[m-dev.] functions whose forward mode fails (was Re: Suggestion for a new "where" operator

Fergus Henderson fjh at cs.mu.OZ.AU
Fri Aug 8 18:32:52 AEST 2003

On 07-Aug-2003, Peter Moulder <pmoulder at mail.csse.monash.edu.au> wrote:
> On Tue, Aug 05, 2003 at 11:58:50AM +1000, Fergus Henderson wrote:
> > > [EXPR = EXPR can fail when using functions whose forward mode fails]
> > Yes, that's not the reason why Mercury doesn't support multi/nondet functions.
> > The reason is that if functions were allowed to be nondet in their forwards
> > mode, `X = f, p(X, X)' could mean something different than `p(f, f)'.
> Is it a problem that
>    X = f, not p(X)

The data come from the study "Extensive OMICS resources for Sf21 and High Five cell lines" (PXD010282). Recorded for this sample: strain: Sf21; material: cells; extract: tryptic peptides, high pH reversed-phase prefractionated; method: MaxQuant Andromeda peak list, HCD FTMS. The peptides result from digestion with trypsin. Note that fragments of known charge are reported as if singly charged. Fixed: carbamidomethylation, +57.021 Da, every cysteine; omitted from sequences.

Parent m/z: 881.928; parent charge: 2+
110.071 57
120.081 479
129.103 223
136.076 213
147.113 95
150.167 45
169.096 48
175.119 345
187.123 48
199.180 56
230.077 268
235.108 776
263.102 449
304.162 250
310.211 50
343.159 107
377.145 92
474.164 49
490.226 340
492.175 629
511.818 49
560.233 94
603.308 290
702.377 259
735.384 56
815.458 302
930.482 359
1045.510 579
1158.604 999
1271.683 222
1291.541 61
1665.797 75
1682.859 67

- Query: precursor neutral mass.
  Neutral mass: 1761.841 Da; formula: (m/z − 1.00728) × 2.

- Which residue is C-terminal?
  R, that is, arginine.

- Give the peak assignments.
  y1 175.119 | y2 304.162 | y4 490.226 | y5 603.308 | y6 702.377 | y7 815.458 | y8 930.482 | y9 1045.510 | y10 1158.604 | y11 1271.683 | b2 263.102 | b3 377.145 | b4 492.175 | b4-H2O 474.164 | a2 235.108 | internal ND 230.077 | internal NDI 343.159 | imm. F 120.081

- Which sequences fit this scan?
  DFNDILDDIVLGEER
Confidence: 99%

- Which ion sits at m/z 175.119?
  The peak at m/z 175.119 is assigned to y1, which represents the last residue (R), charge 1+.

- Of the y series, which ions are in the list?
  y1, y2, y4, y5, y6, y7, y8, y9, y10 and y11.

> means something different than
>    not p(f)
> ?

Actually, yes, partial functions do make reasoning about code a bit
more difficult.

However, we allow this because humanity has had thousands of years of
experience in reasoning about partial functions.  Mathematically speaking,
the division function, which everyone gets exposed to from an early age,
is a partial function because division by zero is undefined.  So people
are supposed to be used to dealing with partial functions.

Fergus Henderson <fjh at cs.mu.oz.au>  |  "I have always known that the pursuit
The University of Melbourne         |  of excellence is a lethal habit"
WWW: <http://www.cs.mu.oz.au/~fjh>  |     -- the last words of T. S. Garp.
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